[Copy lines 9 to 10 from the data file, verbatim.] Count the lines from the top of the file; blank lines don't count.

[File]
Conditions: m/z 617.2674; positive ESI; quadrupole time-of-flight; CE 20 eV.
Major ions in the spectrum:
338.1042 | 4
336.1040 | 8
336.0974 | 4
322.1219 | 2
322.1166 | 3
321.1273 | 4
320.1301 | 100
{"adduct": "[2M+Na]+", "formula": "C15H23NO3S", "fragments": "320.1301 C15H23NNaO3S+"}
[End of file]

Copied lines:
320.1301 | 100
{"adduct": "[2M+Na]+", "formula": "C15H23NO3S", "fragments": "320.1301 C15H23NNaO3S+"}